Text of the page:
Merchant spotlight: Sew Down Goods
Sew Down is the collaborative project of twin sisters Jessalyn Bernhofer and Sarah Pottle to promote sustainable, creative design of functional objects. All of the products in the sisters’ shop are meant to showcase the beauty and unpredictability of our environment.
No sibling rivalry here: both Jessalyn and Sarah sew and upholster, though they organically fell into their specific roles within the collaboration. Sarah is the weaver and Jessalyn is the dyer.
“It’s really great working both together and apart,” says Jessalyn. “We are constantly learning from each other. It makes the collaboration really special.”
“Sew Down” is a nod to both sewing/textiles, as well as “sow,” as in sowing seeds.Because Jessalyn and Sarah forage or grow many of their own botanicals used in the dyeing process, they wanted their shop name to be connected to that natural environment. Jessalyn and Sarah are “so down” for even the most challenging process, enjoying all of the steps, not just the end result.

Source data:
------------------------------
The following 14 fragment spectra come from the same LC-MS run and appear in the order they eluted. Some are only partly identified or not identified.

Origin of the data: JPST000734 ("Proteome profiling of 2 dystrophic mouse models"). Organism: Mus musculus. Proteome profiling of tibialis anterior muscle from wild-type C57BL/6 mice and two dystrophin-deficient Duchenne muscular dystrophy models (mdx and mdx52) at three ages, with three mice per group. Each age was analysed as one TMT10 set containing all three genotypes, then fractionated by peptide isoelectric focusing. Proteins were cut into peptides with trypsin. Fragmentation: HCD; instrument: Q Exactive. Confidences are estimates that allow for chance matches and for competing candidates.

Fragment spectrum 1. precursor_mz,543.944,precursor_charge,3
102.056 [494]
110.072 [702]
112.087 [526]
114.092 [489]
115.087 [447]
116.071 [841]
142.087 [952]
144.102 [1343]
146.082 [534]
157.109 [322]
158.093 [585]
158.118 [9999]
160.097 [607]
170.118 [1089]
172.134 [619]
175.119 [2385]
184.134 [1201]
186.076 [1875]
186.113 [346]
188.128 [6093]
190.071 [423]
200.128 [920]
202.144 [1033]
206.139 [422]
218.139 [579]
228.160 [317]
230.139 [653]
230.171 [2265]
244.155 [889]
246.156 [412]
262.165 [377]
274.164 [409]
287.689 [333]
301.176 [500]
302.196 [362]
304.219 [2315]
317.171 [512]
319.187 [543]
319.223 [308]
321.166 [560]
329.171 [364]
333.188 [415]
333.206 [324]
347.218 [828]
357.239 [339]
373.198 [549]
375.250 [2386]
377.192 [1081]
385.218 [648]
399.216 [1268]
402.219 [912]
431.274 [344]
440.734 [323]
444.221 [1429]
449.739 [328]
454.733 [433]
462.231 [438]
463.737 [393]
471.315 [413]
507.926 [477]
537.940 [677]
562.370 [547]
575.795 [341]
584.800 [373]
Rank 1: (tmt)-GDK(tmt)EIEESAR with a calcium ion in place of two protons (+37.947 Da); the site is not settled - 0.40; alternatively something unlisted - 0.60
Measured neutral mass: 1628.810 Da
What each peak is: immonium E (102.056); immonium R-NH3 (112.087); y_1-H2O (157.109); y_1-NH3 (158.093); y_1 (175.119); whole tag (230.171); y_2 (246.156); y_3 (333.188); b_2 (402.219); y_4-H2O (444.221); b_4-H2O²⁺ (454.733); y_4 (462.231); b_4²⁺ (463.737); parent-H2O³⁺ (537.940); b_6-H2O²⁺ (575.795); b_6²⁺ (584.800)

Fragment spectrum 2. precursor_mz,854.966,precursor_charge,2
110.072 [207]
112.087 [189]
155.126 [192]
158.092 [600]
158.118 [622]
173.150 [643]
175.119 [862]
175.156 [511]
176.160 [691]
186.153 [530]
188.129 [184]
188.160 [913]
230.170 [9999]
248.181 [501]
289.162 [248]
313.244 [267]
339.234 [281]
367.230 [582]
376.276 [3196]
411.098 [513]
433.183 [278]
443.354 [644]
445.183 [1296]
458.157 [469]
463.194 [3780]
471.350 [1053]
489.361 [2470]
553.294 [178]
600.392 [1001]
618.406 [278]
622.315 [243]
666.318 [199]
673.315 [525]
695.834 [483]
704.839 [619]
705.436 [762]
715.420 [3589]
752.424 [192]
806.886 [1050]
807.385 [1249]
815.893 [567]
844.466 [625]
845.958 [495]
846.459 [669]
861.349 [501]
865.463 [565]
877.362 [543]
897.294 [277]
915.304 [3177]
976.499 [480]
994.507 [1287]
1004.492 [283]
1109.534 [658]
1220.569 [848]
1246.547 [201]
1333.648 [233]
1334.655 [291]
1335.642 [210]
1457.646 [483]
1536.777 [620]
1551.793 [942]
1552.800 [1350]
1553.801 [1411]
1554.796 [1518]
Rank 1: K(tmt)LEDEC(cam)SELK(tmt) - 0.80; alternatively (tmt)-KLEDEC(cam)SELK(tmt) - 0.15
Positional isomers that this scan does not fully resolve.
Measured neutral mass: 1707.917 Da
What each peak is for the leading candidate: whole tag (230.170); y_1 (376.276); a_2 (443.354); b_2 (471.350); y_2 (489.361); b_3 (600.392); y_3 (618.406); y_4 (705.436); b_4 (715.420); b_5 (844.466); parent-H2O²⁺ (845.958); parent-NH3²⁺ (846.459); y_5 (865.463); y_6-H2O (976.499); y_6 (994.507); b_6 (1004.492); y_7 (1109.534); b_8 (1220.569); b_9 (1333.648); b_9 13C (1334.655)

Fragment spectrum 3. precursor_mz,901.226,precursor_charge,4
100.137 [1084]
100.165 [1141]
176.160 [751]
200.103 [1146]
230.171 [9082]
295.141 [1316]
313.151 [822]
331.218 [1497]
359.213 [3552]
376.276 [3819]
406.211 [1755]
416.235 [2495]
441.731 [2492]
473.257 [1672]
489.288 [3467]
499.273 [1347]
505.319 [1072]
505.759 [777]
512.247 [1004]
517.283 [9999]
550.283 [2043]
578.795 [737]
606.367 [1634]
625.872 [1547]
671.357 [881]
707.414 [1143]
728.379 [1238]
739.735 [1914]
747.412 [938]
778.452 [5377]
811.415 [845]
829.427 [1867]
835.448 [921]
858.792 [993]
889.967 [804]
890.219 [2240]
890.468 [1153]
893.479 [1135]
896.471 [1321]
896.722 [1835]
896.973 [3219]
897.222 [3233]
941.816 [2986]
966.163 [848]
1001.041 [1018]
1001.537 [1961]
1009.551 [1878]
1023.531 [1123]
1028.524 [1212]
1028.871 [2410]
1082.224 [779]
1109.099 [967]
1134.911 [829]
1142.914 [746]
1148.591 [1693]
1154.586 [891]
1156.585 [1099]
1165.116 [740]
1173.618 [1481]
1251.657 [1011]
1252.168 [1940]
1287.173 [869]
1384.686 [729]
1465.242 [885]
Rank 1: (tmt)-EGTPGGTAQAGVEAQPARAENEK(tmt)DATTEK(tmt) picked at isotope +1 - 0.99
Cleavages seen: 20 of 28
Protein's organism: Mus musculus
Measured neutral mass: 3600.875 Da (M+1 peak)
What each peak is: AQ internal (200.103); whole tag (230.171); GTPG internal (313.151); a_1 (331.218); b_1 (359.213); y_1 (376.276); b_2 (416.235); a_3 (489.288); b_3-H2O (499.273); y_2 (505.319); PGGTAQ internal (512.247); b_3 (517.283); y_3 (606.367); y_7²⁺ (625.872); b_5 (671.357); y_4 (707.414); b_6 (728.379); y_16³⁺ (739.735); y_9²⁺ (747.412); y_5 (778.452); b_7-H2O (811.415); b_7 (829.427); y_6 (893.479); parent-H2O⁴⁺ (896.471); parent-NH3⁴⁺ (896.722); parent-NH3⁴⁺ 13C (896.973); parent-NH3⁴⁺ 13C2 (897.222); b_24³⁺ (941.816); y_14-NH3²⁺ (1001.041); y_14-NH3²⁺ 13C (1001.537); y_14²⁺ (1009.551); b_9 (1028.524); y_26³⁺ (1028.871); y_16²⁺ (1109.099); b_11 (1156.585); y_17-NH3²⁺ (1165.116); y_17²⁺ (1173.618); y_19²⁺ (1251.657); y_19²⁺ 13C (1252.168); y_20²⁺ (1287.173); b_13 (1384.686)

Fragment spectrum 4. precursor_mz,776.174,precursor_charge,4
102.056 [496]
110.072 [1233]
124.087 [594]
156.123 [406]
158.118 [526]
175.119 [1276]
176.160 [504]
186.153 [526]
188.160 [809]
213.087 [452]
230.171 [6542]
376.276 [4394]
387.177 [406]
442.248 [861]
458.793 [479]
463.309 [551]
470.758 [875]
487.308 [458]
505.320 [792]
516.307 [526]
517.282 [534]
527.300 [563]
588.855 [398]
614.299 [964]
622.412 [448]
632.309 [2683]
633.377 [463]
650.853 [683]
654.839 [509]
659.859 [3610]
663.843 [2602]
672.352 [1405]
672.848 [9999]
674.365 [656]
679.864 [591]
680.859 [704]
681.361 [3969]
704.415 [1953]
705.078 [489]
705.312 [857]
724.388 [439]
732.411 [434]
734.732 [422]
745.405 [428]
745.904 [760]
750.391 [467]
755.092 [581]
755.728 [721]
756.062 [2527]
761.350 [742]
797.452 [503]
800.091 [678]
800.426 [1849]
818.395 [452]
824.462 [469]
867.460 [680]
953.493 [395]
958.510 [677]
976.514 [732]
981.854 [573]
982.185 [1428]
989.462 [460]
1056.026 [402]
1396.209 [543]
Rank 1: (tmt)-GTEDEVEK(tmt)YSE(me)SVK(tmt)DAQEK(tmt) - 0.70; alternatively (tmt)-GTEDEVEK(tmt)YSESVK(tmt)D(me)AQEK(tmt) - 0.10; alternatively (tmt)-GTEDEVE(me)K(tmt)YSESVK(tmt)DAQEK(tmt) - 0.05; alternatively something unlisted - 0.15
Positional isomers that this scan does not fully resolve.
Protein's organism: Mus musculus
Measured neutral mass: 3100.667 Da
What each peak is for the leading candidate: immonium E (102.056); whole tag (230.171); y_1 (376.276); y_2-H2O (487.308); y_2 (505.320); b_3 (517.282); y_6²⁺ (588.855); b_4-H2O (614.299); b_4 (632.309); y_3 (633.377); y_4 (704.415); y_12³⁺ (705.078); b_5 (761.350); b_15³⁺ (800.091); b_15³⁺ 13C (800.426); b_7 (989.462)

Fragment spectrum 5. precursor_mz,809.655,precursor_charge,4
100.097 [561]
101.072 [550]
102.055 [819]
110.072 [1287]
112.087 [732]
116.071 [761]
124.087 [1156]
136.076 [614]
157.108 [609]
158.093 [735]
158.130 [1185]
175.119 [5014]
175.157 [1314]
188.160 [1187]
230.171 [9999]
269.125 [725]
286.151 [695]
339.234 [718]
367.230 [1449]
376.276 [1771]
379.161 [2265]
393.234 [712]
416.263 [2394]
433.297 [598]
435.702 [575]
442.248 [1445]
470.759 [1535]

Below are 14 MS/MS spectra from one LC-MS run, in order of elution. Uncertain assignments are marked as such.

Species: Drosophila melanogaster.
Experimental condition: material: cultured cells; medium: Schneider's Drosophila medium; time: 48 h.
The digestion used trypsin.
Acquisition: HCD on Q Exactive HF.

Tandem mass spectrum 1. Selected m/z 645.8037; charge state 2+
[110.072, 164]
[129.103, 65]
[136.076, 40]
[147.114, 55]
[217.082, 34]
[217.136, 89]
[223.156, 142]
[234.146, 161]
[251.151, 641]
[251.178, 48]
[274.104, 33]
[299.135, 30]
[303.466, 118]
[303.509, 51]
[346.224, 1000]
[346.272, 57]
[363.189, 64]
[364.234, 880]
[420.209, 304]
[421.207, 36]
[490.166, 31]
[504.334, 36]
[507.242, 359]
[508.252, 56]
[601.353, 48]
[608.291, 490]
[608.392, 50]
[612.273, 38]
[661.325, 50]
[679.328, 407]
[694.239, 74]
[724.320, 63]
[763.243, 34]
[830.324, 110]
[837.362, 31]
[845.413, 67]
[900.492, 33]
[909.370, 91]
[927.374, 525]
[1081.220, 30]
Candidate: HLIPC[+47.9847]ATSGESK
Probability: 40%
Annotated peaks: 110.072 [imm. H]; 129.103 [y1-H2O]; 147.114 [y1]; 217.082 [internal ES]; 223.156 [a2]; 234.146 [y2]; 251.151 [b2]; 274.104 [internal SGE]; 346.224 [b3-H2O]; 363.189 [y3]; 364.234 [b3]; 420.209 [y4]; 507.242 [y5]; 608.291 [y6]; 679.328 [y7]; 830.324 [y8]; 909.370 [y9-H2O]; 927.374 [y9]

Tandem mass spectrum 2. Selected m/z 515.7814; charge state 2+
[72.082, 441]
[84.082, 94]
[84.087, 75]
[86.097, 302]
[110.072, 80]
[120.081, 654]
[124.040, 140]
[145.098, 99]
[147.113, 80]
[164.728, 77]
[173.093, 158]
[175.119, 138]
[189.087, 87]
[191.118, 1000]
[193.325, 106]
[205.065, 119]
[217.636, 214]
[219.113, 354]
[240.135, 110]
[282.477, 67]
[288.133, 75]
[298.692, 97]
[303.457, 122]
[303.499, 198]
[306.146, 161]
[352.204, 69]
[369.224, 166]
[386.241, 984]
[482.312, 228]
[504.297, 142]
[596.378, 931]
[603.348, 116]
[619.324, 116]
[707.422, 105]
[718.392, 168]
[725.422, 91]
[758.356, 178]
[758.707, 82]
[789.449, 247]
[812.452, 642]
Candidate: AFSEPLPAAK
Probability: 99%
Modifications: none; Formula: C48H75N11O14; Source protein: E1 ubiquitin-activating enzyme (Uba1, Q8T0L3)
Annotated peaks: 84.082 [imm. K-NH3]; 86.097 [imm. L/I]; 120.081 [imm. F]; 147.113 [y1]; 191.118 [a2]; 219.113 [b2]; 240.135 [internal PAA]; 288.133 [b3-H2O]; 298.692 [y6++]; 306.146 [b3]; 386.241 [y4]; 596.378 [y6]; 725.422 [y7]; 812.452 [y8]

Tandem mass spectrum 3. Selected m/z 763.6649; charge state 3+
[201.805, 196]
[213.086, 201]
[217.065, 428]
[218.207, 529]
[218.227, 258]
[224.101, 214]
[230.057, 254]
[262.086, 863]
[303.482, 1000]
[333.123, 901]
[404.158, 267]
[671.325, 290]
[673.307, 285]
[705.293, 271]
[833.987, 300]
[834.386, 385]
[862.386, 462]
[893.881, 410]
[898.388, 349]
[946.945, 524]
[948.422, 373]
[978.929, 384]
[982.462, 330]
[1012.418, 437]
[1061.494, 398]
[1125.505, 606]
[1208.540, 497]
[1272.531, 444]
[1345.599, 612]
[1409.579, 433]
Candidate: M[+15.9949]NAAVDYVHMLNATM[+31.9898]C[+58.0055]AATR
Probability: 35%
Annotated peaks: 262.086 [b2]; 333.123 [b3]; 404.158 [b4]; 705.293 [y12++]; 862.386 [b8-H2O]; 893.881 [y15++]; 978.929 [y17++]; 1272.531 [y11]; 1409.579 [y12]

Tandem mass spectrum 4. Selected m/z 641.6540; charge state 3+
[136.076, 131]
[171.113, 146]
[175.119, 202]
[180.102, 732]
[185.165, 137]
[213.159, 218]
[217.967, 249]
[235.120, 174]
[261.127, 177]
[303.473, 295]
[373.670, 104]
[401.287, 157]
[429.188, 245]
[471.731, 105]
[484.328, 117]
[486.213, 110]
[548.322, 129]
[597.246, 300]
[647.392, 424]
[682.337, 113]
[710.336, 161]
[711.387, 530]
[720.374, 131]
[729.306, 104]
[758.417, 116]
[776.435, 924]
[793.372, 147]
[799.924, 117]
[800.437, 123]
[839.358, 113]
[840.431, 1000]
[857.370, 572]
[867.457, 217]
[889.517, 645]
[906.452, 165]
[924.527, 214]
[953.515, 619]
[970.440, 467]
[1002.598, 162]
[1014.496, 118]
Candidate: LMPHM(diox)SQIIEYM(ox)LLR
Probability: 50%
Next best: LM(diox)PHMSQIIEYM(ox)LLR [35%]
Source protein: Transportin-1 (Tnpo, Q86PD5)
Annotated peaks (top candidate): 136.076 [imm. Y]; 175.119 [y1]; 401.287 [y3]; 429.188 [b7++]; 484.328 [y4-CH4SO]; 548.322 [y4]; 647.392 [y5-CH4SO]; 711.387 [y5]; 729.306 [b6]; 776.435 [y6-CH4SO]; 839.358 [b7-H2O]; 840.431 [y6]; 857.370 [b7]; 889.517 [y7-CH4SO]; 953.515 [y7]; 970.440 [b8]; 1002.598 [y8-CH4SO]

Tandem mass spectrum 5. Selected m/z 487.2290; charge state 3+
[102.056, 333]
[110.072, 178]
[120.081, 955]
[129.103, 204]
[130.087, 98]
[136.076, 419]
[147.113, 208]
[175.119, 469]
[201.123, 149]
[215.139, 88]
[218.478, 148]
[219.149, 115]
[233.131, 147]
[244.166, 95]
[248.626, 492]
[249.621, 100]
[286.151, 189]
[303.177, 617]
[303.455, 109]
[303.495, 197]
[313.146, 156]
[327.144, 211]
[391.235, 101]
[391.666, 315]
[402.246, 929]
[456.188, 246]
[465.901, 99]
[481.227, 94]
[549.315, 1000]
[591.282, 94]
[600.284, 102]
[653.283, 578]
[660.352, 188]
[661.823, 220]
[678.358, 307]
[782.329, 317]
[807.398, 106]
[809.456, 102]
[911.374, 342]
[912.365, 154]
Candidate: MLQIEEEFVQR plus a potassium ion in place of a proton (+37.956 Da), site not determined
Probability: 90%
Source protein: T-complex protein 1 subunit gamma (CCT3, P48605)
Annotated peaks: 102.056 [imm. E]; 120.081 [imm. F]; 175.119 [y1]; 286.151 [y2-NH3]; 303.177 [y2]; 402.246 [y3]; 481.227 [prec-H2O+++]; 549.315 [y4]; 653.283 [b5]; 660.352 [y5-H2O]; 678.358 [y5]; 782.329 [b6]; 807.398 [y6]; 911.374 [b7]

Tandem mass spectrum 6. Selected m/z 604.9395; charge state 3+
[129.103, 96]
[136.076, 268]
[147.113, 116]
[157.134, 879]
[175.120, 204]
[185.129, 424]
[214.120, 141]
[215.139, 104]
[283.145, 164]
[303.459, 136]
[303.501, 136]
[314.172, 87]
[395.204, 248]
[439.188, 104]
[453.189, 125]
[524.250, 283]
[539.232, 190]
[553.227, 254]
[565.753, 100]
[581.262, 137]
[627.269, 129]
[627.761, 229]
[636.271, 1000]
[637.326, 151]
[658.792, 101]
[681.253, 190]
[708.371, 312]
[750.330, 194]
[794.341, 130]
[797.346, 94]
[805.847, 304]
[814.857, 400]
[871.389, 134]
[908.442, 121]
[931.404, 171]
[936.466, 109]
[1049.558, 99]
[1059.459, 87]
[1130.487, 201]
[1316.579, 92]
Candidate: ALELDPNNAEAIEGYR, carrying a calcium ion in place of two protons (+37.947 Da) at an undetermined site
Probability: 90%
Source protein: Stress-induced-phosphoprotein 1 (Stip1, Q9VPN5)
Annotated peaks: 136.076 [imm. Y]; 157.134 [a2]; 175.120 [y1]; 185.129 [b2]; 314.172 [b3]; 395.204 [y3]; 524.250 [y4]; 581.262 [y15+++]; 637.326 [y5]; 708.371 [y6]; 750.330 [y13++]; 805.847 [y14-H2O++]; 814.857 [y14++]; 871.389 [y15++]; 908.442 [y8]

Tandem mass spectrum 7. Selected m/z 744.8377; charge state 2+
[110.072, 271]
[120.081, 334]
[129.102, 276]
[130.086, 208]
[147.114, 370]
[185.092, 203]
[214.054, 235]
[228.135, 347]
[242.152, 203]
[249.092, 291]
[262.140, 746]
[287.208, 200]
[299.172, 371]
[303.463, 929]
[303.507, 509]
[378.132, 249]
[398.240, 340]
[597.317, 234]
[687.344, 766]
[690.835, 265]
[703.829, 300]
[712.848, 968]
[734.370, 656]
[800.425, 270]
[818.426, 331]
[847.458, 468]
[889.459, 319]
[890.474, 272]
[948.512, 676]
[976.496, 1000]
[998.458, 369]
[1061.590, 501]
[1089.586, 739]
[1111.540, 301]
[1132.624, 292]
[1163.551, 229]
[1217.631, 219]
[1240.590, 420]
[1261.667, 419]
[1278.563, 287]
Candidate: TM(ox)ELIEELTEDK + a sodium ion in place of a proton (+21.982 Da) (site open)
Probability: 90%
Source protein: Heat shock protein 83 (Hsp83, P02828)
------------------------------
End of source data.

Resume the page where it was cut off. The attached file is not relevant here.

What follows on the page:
Though the twins are both full-time English teachers, they were searching for a tangible creative outlet. Working with their hands seems to be in their genes, from a grandfather who was a carpenter and furniture-making hobbyist to a father who owned a concrete company and built houses. Even their respective partners are in the trades.
About three years ago when Jessalyn ripped apart her first chair, she and Sarah had their Eureka! moment.
Jessalyn and Sarah realized that the sustainable measures they take in their personal lives should also be adopted into their company policy. They began to make their own textiles, trying their best to use locally sourced or made-in-the-USA undyed, organic fabrics that they could then hand-dye with foraged or grown botanicals.
Jessalyn and Sarah’s inspiration comes from natural elements. Some of their favorite dyes have been red cabbage, which makes a pretty, steely light blue, and osage orange heartwood, a really awesome mustard yellow color.
Jessalyn thinks a store like Reduex is exactly what York needs.
For Sew Down, Jessalyn and Sarah are always looking for old chairs and furniture that have good bones but damaged upholstery. They’d also love to partner with local farms as a source for wool and dye matter.
Jessalyn and Sarah believe in the slow process over the quick and cheap. To learn more about that process, visit their website. You can also Like them on Facebook and follow them on Instagram: @sewdown.